A panel of accomplished writers will discuss “The Art and Craft of the Redraft” for the next program in the 2019 spring Writers Speak Wednesdays series at Stony Brook Southampton.
With her debut novel “Self-Portrait with Boy,” Rachel Lyon has already turned heads at the Center for Fiction.
Venture Smith, the son of a West African prince, spent 14 years as an enslaved man on Fishers Island.
For one day only, swing by the Valentine Craftmarket on Saturday, February 9, from 10 a.m. to 4 p.m. at Ashawagh Hall, located at 780 Springs-Fireplace Road in Springs.
Loretta Orion became interested in the Goody Garlick witchcraft case first because it fit her doctoral dissertation at Stony Brook University — research on the history of witchcraft throughout Europe and the Americas — and then because it unfolded in her own backyard.
Harbor Books on Main Street is liquidating its inventory “in anticipation of moving or closing” after February, proprietor Taylor Rose confirmed on Monday. She said that “the temporary rent freeze” offered in late November “was simply not substantial enough to cause us to stay.”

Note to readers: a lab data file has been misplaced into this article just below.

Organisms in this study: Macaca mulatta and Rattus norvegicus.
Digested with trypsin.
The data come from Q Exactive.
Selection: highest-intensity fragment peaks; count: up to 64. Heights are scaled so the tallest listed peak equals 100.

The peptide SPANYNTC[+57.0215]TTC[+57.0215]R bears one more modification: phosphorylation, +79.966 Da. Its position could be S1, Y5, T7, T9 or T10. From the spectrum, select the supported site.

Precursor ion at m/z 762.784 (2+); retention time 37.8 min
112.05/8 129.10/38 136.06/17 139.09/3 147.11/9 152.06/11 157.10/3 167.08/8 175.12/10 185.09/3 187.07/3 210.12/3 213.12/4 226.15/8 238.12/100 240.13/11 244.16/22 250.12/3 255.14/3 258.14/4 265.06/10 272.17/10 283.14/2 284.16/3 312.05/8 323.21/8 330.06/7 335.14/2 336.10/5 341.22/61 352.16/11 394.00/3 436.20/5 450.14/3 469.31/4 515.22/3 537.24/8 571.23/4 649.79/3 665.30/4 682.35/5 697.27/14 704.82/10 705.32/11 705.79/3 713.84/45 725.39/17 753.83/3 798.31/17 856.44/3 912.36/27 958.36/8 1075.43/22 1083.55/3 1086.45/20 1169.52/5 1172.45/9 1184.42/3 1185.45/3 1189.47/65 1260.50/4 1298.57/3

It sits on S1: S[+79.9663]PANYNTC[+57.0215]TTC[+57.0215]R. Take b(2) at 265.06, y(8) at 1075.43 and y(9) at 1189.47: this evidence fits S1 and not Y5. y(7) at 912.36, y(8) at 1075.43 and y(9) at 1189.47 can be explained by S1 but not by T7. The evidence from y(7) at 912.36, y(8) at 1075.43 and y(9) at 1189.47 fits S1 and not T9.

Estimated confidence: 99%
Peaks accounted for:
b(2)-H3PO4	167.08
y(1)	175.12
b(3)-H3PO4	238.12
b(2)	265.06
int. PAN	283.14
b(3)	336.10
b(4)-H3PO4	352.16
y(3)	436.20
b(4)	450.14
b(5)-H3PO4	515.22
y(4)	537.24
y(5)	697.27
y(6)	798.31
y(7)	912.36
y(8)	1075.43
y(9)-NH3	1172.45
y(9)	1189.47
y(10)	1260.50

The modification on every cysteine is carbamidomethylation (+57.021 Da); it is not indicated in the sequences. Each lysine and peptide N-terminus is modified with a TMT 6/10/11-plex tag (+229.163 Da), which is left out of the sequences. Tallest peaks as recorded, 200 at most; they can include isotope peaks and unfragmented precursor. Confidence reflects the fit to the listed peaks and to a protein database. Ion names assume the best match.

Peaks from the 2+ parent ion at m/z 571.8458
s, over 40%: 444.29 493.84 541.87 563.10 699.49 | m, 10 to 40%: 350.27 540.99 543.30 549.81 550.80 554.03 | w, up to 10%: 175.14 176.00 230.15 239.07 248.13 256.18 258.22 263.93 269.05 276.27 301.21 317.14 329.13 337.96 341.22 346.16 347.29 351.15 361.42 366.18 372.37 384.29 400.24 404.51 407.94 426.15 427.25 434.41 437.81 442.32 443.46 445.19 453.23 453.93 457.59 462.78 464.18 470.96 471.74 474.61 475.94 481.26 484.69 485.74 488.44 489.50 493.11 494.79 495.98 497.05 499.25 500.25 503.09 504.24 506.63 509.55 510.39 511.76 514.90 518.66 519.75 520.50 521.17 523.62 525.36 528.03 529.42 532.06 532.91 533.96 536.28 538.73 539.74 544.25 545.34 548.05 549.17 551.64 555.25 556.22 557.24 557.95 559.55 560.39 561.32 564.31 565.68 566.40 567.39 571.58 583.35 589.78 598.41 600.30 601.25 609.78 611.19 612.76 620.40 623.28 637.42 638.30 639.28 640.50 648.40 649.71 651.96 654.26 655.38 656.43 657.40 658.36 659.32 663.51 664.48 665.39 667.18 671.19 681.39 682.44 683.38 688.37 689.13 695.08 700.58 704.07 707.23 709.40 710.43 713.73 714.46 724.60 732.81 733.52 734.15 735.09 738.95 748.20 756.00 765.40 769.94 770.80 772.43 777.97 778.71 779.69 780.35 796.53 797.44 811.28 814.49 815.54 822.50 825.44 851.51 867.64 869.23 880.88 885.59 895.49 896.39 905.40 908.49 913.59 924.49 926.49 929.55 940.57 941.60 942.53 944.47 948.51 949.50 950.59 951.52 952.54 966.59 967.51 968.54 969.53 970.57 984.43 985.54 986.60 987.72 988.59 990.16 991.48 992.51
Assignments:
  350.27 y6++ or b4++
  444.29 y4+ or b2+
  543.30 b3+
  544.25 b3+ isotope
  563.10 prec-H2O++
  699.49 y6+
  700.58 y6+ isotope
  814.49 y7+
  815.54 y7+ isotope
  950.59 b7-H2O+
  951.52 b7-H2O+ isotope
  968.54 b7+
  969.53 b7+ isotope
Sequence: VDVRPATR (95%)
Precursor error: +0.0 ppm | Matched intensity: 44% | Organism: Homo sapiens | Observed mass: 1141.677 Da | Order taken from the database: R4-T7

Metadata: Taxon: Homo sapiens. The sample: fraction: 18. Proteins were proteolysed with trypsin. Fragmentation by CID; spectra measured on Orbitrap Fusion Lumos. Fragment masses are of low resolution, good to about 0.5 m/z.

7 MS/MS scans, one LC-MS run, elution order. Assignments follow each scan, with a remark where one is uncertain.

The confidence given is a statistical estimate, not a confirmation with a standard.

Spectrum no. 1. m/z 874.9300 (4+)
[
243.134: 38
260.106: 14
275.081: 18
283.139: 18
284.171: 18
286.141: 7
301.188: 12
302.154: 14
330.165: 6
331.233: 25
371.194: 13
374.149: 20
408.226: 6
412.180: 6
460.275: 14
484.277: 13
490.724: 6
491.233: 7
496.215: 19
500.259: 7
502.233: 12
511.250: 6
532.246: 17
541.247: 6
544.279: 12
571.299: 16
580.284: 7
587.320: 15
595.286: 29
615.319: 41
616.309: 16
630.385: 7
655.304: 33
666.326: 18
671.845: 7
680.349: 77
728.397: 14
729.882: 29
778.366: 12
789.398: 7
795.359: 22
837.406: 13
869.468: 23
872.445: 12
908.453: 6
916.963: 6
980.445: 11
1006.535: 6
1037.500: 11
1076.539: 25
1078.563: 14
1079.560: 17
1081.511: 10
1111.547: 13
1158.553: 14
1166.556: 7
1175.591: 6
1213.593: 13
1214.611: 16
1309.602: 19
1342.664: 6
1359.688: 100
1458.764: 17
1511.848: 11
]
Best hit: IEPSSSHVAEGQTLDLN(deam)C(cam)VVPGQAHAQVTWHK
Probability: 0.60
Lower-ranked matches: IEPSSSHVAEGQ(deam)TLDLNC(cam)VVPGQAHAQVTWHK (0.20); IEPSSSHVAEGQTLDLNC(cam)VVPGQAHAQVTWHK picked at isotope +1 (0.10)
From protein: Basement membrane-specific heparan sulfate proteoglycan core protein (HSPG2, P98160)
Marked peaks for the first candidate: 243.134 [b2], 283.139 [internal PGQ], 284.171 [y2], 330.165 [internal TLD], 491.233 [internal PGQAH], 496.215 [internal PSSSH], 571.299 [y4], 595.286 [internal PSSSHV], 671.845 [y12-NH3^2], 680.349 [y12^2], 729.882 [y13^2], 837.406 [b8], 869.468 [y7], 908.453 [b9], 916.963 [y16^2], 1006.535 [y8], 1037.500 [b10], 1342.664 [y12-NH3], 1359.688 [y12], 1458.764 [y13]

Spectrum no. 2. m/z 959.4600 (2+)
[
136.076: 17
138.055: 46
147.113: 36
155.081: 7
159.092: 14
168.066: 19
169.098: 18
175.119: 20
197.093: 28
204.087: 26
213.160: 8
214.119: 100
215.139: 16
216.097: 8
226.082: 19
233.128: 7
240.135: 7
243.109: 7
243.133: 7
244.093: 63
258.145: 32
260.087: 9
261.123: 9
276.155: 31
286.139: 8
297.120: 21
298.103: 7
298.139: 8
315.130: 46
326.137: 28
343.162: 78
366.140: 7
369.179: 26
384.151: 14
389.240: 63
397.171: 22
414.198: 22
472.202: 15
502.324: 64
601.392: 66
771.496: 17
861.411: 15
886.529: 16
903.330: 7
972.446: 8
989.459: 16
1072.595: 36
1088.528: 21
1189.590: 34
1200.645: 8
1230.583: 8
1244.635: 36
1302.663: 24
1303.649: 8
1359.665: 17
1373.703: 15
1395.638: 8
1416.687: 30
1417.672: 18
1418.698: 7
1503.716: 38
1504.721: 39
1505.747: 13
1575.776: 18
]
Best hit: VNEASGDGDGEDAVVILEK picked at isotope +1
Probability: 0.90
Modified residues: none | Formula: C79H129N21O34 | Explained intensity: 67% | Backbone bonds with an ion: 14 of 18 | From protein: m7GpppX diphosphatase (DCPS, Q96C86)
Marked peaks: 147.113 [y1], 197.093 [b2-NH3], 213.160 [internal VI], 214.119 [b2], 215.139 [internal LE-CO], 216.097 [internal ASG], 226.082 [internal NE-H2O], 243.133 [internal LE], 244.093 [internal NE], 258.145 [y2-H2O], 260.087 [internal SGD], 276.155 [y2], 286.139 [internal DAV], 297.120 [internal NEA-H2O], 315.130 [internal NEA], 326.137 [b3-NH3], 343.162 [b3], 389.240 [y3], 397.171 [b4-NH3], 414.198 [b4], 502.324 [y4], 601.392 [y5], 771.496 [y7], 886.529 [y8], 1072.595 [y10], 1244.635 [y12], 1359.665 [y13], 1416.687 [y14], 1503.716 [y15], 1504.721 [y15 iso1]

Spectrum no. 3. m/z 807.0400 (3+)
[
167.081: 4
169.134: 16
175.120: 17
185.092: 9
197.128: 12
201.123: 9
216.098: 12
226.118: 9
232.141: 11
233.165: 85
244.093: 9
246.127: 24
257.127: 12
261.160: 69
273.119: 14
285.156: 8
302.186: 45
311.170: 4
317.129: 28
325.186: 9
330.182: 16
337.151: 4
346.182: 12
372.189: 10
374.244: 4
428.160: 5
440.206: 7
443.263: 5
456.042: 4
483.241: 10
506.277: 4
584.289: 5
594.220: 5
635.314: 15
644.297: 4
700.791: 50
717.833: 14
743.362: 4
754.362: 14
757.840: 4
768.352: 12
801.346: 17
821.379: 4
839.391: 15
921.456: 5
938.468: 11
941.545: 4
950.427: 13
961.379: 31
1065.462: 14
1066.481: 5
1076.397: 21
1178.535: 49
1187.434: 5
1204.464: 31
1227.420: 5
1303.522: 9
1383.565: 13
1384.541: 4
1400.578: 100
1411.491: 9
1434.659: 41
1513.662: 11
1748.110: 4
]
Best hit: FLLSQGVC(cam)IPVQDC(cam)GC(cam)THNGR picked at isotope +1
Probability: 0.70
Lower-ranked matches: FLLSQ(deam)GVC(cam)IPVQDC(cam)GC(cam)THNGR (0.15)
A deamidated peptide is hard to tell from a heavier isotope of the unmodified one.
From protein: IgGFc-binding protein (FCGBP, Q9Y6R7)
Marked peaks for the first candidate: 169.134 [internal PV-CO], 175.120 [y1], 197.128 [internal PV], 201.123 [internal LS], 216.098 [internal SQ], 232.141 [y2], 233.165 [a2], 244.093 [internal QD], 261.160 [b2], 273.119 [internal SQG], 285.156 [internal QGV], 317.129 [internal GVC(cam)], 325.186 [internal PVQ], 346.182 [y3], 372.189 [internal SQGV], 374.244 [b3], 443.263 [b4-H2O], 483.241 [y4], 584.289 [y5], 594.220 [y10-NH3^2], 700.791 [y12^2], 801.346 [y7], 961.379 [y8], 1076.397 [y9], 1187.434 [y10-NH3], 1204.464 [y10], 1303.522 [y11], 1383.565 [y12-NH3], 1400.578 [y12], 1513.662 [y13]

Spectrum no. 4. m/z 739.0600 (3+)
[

Wafa Faith Hallam, 62, a Sag Harbor resident from 2008 to 2017, when she sold or gave away all of her possessions and flew off on a 19-month solo journey to far-away places she had never been, is not one to rest easy.
Recorded with Cynthia Daniels at Monk Music Studio in East Hampton, not one of Roger Rosenblatt's three- to eight-minute essays needed a second take, noted producer Kathleen Russo, co-director of the Audio Podcast Fellows program.
The Sag Harbor resident and author of several books on magic, including his most recent, “Grandpa Magic,” talks about the logic behind what can appear to be fantastic, the impact of Harry Potter on the world of magic and why it is always good to have a few tricks up your sleeve.
Romany Kramoris Gallery, located at 41 Main Street in Sag Harbor, will welcome two new faces — and their books — on Sunday, December 23.
At 2 a.m. on a cold winter night, Simon Van Booy sat up with a log-burning fire and news that the world would end in four hours.
“Bird on a Blade" features 50 pairs of RosanneCash’s lyrics and Dan Rizzie’s images that amplify one another, speaking to the experiences of love and loss, fear and faith, and everyday hope.
When Kate Taylor first arrived in Sag Harbor from Los Angeles, she quickly unpacked, turned off her phone and got straight to work — much to her surprise.
Crime writer and memoirist Jonathan Santlofer will read from and discuss his work during the Writers Speak Wednesdays series on November 7, starting at 7 p.m., at Stony Brook Southampton.
Sightings of pilot whales in the frigid Nordic waters have drawn residents of the Faroe Islands to their boats and beaches for nearly 1,000 years.